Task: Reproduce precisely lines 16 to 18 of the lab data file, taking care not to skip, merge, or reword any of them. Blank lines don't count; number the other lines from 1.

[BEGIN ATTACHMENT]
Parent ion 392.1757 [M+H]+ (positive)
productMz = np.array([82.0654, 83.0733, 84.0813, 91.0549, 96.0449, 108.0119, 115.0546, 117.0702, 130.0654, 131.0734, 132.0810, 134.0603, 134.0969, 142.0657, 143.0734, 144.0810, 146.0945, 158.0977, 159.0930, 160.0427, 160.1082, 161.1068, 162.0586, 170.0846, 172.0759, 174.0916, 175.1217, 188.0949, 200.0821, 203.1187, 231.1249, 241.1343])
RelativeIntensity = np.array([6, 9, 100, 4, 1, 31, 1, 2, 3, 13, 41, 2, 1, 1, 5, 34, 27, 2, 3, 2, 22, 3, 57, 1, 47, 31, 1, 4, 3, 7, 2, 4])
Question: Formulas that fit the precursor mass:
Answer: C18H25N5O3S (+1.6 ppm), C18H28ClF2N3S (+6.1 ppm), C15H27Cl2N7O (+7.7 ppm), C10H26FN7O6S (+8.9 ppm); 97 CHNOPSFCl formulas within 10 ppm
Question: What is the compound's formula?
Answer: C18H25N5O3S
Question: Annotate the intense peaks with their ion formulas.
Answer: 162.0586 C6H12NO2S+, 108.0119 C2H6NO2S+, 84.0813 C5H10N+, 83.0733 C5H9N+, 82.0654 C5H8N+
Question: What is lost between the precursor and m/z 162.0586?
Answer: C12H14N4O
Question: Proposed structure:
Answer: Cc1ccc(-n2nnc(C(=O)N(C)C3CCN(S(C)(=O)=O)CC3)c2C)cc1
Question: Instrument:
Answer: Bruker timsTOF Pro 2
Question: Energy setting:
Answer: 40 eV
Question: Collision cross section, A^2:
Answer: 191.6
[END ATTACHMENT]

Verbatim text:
Question: Energy setting:
Answer: 40 eV
Question: Collision cross section, A^2: